Flat out during Flathead Fever
  |  First Published: December 2007

The entire east coast of Australia seems to be in the midst of a flathead population boom. Not only are they being caught in droves just about everywhere, the average size seems to be on the make as well.

For a change, a big thanks is surely due to the policy makers within the Department of Primary Industry and Fisheries. Perhaps the slot limit on mud or dusky flathead (40-70cm) is at last having a definite and lasting effect. Perhaps fishers Statewide and beyond are at last realising that these fish are worth protecting and that the larger henfish must be released. And perhaps other States are following Queensland’s lead.

In NSW for example, dusky flathead must be at least 36cm in total length before they can be dropped into the esky. One fish above 70cm is allowed to sneak into the bag limit, which currently stands at ten fish. Whilst these rules are slightly more relaxed than those in Queensland, they are similar and the flow-on effect appears to be pretty much the same.

releasing flathead

Plenty of big flathead henfish along the coast will result in massive natural recruitment, which of course is self-perpetuating. Do yourself, your fishing buddies and your environment a favour and release flathead longer than 60cm. Of course, fish better than 70cm must be returned to the water in haste. It is very satisfying to trick a big fish, take some photographs for the brag book, gently slide it back into the water and watch it snake its way back into the depths.

Nevertheless, countless successful anglers are making major mistakes during this process and in many cases they are inadvertently killing the fish that they release. Flathead, and indeed any fish, must be handled with great care if they are to be released and survive. I have seen guides handle fish in the most inappropriate manner and then release the catch. The fish may swim away fine but they do not witness it die a slow death over the next day or so.

The biggest cause of post release death is hanging a fish by its lower jaw for the obligatory photograph. This is very common and unfortunately one that is promoted, albeit quite innocently, by makers of lip gripping-style tools. These great pieces of fishing equipment are not designed to hold fish vertically by their lower jaw prior to release. If you must use them, support the fish in a horizontal manner.

Keen local flathead angler, Lance McFayden, uses a glove to handle big flathead. He inserts his thumb into the mouth of the fish and the fish bites down firmly. His other hand supports the fish horizontally and after the photo the fish is released. Lance tells me that as soon as the fish is in the water it releases its grip on his thumb and glides back to the depths.

Another keen, and rather more senior, local demonstrated some years ago another very effective flathead handling technique. If pressure is applied to the fish’s vent it immediately becomes very sedate.

Having now completed my soapbox debate, it should also be known that flathead are quite resilient fish. At a competition some years back I was measuring a flathead in the low seventies and just prior to tagging the fish I dropped it after it delivered a violent head shake. The fish fell head first onto the ground.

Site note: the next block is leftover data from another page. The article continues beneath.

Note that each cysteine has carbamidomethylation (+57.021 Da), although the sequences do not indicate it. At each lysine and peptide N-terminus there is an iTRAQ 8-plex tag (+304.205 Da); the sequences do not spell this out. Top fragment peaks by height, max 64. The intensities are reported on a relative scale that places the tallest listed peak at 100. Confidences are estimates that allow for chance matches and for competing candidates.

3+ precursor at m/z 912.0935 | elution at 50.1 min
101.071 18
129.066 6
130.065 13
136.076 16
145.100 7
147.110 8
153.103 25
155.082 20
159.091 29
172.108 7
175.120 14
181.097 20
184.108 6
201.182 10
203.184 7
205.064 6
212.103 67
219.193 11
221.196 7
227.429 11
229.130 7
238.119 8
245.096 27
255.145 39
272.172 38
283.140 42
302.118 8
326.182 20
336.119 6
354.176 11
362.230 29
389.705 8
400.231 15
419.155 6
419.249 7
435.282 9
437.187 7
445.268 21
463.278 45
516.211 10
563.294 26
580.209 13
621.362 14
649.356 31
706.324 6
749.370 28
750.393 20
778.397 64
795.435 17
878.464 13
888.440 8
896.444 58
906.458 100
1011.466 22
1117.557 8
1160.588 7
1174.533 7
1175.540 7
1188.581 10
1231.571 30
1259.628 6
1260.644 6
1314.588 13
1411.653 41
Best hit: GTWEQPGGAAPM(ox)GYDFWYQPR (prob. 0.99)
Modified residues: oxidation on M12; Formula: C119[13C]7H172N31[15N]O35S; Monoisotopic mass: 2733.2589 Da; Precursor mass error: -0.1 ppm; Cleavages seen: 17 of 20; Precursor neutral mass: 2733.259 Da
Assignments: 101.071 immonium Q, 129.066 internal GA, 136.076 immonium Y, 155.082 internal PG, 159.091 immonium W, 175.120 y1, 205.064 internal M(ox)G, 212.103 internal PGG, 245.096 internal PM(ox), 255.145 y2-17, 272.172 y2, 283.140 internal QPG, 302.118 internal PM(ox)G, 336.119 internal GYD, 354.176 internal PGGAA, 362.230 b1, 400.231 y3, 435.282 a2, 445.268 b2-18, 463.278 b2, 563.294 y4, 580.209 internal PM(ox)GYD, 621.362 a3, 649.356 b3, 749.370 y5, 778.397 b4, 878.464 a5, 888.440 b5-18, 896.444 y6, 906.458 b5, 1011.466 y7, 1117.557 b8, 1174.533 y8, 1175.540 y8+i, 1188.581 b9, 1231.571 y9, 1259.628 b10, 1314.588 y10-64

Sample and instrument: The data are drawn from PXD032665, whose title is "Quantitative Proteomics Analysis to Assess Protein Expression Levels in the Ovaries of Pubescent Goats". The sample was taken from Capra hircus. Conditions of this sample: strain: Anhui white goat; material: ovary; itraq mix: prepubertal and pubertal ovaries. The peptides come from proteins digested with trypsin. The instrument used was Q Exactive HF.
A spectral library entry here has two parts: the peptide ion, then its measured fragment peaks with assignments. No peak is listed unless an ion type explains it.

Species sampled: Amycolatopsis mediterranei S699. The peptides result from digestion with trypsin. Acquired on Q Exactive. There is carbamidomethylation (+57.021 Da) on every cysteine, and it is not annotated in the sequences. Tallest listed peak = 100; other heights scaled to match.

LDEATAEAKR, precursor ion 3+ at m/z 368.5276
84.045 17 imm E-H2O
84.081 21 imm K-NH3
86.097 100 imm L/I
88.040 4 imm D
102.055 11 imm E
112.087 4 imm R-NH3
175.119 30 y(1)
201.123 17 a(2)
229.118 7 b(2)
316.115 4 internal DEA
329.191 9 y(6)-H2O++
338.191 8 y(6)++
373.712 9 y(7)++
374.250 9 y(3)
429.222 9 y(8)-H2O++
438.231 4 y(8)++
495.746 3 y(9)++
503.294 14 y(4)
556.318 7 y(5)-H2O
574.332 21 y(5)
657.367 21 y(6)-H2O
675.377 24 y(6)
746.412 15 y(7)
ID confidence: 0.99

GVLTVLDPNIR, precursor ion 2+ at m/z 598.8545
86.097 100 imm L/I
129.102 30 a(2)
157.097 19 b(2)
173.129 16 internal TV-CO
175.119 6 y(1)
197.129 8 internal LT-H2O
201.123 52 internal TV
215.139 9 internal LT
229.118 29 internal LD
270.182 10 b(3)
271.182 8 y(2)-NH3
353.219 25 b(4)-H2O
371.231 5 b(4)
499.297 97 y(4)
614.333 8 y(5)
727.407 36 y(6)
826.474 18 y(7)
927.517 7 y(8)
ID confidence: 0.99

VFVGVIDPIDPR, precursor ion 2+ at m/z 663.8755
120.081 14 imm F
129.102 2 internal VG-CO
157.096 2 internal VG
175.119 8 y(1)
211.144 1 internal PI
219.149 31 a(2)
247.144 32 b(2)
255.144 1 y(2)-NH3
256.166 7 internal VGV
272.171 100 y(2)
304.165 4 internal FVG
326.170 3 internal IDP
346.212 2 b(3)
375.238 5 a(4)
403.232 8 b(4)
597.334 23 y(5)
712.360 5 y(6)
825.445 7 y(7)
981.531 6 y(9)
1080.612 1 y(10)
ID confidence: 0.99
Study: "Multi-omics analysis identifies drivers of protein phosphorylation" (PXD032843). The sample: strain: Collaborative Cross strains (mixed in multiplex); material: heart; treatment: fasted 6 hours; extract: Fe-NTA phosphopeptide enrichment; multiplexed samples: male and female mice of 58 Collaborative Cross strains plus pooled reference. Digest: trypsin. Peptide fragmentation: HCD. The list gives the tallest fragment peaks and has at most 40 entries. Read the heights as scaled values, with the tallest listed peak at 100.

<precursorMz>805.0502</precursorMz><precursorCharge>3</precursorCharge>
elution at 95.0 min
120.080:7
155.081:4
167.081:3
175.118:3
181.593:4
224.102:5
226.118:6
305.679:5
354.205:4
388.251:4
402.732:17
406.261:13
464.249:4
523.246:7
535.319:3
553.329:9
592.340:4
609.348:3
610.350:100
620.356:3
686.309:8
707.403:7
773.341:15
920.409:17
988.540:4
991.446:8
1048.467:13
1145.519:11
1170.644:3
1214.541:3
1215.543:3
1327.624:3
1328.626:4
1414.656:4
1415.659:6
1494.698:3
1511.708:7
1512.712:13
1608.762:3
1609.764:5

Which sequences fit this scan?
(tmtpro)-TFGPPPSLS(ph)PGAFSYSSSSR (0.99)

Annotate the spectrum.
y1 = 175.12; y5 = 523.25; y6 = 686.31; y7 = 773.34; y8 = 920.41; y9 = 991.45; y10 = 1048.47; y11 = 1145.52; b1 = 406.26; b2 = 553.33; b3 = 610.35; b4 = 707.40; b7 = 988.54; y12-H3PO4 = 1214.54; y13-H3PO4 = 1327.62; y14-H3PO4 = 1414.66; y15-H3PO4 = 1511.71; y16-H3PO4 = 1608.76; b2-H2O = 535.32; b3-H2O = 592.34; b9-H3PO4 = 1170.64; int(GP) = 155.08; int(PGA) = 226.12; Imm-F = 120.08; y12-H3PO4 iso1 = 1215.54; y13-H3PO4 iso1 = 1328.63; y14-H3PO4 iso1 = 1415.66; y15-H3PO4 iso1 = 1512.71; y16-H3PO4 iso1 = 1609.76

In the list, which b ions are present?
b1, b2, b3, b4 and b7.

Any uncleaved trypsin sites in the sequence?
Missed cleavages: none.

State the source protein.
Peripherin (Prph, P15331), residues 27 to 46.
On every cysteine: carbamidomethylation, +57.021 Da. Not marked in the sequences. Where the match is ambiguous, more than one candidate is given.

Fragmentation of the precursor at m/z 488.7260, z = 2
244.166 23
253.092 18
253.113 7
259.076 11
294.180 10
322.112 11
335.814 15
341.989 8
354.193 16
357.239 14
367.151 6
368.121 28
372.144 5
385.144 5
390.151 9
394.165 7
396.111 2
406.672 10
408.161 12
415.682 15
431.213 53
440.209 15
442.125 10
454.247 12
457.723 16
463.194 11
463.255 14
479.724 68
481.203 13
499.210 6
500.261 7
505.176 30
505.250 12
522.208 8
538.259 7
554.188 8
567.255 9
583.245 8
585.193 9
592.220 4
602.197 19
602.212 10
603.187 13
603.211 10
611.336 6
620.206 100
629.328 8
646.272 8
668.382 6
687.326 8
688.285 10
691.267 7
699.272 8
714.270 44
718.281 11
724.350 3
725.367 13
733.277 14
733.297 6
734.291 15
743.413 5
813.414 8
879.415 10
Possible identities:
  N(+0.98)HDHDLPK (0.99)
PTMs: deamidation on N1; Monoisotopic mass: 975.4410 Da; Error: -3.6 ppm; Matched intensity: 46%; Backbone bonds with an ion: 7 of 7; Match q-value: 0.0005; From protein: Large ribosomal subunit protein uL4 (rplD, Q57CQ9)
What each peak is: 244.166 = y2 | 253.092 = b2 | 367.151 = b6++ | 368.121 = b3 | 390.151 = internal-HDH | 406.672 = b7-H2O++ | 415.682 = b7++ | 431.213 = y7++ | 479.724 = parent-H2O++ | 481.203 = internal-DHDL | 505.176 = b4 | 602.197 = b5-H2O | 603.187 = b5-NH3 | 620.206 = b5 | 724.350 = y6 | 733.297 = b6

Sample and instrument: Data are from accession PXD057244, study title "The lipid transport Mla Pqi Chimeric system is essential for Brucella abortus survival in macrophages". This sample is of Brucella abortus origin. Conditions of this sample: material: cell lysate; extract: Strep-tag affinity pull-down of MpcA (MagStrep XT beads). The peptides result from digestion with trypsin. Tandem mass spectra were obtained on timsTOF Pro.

The oohs and ahhs from the gathering crowd did nothing to hide my embarrassment and I felt that horrible burning glow as I turned bright red. The fish was duly tagged and released with background chatter mostly centred on the fact that it probably wouldn’t see the day out. Unfortunately I had to agree. However, low-and-behold the fish was recaptured six months later, and quite some distance from Noosa, apparently in very good order. This was evidenced by the anglers record of the tag number and the fish’s length – a centimetre or so longer than my measurement. Miracles do happen.

Mangrove Jack

Mangrove jacks will be terrorizing the tourists by now. Unwary anglers who are unceremoniously smoked into the sticks have probably been ‘jacked’. Even those that are well prepared suffer this fate from time to time and are often left trembling at the knees and speechless.

I can clearly recall a mate being jacked under a bridge a year or two back. We were both fishing from kayaks and flicking lures around the bridge pylons. My mate’s lure was belted hard and the ensuing battle lasted all of three seconds. The jack charged around a pylon, easily winning line and, of course, the result was inevitable. This stunned angler was utterly speechless, his eyes were as round as saucers and the initiation into jack fishing was complete.

Whatever species you chase, whether in the fresh or estuaries or even offshore, please do it safely. Ever Christmas holiday a period on the Noosa River seems to result in someone having an accident of some sort. Most involve speed and many involve jet skis. Please navigate with caution, show respect for others enjoying the river and your stay will be immeasurably more pleasurable.

Some very smart holidaymakers use a good local guide to show them the ropes and impart some local knowledge. The rest of their holiday can then be enjoyed with a good measure of angling success. If you would like contacts for local guides and charter operators drop me an email and I will happily deliver the goods.

Lastly, Merry Christmas to all QFM staff, writers and readers. Thank you to those kind and loyal readers that send me snippets of info and all those great pictures – they are very much appreciated.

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